One of the most useful discoveries of a recent trip to Italy was that I had remembered some Italian curse words overheard during my childhood at my grandmother’s house, where older relatives would engage in a memory contest of their native language after a few glasses of wine. A corrupt Roman hotelier and later, a hostel that would not refund my money, resurrected those words that had been buried in some unconscious graveyard of language. Continue reading
I live on Tabard Street in London, one of the original streets leading into the city proper, a site where pilgrims gathered before departing the city (such as those in Chaucer’s Canterbury Tales) or upon arriving in it. The entire area, just south of the Thames and connecting to London Bridge, is rooted in a history of transience, making it a perfect place for me to be living.
The airplane is parked at the far end of a runway, the airport clear outside the portal, the name of my city, Fukuoka, in clear red letters. The mountains are clear in the distance, lush green trees reaching toward blue skies like a painted dome over the planet. We start accelerating and I feel the pressure in my body pulling me back towards it: My home for three years. The people I knew, the places I stayed, the feelings I muddled my way through. Some people, when they leave, seem to know that they’ll be back. I knew that I would not. Continue reading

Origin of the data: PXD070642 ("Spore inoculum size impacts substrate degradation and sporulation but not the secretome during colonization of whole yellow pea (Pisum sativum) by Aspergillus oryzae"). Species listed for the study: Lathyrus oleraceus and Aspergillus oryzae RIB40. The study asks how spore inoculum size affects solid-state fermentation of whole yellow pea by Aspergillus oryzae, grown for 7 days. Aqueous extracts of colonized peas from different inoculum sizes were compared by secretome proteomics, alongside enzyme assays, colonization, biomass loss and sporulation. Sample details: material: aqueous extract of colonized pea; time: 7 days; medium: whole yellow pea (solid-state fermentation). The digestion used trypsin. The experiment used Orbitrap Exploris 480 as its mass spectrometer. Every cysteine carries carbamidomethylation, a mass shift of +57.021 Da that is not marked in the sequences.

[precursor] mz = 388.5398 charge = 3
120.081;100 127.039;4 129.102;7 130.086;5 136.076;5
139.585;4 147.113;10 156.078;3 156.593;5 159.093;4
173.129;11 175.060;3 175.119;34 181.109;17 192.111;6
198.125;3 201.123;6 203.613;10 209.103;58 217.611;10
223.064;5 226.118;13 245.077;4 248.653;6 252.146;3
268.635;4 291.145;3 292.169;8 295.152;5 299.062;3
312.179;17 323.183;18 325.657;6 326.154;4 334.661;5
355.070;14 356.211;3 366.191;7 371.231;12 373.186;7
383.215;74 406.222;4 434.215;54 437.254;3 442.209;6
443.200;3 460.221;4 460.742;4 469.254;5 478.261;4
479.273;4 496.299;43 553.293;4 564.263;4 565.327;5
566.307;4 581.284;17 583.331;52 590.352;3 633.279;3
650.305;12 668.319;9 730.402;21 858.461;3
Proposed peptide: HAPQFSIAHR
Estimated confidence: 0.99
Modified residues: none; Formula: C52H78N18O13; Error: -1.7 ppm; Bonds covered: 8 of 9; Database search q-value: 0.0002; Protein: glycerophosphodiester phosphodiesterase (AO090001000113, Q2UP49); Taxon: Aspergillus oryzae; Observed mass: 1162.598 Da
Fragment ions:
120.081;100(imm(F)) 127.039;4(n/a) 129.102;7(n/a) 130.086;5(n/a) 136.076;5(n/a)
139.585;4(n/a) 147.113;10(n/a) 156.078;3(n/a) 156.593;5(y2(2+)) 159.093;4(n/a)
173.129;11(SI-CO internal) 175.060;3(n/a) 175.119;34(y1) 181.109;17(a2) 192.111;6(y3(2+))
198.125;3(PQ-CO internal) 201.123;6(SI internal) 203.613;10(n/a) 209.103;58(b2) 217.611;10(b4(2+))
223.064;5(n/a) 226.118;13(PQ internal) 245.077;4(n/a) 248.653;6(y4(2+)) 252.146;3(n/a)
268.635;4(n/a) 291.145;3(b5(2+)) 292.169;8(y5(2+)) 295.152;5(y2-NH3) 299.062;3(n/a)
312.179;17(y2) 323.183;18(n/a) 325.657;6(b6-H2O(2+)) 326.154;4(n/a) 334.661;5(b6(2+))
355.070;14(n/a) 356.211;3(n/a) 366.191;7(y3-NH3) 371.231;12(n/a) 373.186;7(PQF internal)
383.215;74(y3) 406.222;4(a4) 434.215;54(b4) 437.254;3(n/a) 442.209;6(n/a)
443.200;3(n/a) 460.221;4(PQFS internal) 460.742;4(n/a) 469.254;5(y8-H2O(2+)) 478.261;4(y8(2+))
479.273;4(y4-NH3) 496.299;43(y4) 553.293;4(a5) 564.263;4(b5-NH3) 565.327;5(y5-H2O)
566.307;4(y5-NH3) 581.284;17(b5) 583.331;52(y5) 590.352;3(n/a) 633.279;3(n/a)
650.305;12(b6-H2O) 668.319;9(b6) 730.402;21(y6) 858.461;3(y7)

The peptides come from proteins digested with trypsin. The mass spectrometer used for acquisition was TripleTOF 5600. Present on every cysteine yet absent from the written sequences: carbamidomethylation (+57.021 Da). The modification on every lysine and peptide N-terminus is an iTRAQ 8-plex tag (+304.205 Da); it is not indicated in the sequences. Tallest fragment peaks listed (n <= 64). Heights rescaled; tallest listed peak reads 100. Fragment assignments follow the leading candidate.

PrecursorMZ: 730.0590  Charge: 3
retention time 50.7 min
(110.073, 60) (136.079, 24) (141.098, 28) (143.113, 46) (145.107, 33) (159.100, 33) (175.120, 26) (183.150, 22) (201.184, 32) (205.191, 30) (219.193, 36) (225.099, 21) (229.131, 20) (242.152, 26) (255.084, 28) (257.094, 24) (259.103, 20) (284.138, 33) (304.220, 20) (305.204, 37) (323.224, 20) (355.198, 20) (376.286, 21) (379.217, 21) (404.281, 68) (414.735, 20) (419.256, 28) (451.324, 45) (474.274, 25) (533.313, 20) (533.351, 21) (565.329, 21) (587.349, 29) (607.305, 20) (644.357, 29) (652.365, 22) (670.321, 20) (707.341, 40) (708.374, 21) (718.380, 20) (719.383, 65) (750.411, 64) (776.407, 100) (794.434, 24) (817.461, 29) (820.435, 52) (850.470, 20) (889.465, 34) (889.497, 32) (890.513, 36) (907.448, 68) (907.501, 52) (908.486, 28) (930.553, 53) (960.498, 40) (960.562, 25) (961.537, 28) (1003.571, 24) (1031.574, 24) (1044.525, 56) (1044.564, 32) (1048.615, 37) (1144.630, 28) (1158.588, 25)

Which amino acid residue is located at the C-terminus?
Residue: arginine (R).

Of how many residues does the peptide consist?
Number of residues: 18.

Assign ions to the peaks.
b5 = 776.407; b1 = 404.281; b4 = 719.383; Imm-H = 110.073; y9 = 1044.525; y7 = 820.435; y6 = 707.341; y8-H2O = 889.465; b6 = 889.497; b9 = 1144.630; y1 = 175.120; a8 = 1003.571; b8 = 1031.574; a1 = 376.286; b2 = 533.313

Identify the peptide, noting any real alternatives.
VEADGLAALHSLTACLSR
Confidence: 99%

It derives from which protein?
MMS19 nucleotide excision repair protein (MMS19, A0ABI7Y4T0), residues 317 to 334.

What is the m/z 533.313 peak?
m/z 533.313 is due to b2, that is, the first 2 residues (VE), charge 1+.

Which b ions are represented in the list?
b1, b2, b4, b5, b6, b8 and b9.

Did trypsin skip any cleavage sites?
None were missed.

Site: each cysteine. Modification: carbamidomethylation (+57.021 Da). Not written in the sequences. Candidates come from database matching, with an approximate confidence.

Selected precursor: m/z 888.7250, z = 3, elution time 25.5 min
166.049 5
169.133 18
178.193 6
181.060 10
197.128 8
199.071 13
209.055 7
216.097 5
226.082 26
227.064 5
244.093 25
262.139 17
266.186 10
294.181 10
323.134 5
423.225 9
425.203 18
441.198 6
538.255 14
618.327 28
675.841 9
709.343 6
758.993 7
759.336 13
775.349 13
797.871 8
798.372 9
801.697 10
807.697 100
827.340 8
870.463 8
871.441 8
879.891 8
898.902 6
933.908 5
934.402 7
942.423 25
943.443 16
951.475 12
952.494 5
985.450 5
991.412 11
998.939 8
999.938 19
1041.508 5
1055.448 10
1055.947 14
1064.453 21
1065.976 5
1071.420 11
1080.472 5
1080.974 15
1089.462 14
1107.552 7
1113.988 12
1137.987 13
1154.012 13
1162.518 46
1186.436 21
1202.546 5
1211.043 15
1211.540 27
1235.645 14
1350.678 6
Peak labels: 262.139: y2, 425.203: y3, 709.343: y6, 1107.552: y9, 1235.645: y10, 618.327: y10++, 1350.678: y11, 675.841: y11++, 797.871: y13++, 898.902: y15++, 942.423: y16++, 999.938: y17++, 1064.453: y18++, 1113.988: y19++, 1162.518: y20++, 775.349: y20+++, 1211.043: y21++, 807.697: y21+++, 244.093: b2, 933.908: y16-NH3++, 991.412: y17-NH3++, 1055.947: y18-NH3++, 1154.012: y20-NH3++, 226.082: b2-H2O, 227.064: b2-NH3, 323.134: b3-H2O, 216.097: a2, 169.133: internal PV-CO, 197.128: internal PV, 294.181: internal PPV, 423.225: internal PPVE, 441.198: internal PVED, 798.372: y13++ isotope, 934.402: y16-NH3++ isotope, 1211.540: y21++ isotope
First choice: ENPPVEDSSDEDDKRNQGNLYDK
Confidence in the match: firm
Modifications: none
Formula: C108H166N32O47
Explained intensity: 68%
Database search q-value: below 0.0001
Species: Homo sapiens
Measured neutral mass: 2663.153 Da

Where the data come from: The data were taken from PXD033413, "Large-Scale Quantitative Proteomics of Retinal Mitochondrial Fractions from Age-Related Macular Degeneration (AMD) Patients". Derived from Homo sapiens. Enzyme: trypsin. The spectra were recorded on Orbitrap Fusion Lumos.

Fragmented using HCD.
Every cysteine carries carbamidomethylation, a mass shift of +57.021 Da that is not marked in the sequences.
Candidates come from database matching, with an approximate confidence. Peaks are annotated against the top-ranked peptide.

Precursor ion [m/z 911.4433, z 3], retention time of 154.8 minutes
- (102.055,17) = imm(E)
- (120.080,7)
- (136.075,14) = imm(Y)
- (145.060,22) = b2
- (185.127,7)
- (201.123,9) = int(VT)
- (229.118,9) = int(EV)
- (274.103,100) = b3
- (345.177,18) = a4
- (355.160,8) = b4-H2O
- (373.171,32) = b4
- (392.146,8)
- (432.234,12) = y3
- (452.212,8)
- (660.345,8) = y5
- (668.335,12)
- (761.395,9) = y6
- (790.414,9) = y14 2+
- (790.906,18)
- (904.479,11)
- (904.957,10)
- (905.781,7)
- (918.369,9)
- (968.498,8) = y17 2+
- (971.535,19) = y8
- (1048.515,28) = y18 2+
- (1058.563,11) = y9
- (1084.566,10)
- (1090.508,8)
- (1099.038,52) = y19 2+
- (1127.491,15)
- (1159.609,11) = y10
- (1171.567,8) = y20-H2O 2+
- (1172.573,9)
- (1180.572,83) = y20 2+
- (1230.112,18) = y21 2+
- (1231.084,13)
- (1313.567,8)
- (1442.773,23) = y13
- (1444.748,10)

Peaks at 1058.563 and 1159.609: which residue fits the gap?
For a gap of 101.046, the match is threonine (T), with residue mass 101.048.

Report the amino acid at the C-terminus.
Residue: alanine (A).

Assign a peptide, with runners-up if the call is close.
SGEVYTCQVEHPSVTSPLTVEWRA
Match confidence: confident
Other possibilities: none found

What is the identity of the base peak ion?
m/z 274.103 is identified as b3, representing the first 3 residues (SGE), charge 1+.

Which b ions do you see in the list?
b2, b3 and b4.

Irrashaimase! This Japanese Life’s Facebook page has just crossed the 2,000 fans mark. To celebrate, This Japanese Life (the book and e-books!) will be marked down by 20%! How lucky we are that this has happened so close to a holiday celebrated by many around the world with traditional gift-giving? Indeed, that is remarkable! Maybe you would like to buy this book for some friends who may be going to Japan? Perhaps the book has material suitable for anyone going anywhere? Perhaps it does! The perfect gift for anybody bound for JET, or a culture-shocked friend. Sugoi!
“The memory of getting to Japan is hazy. One day I was an animal rights activist in Los Angeles, and the next I was on my way to Taiji to help save dolphins. But I believe I was meant to be here.”
Whenever I went to art galleries in Japan – the hole-in-the-walls, not the epic institutions – I would look at videos or photographs and become immensely bored. It just seemed like a bunch of people goofing off around the house. Little did I know that this was, in fact, a movement.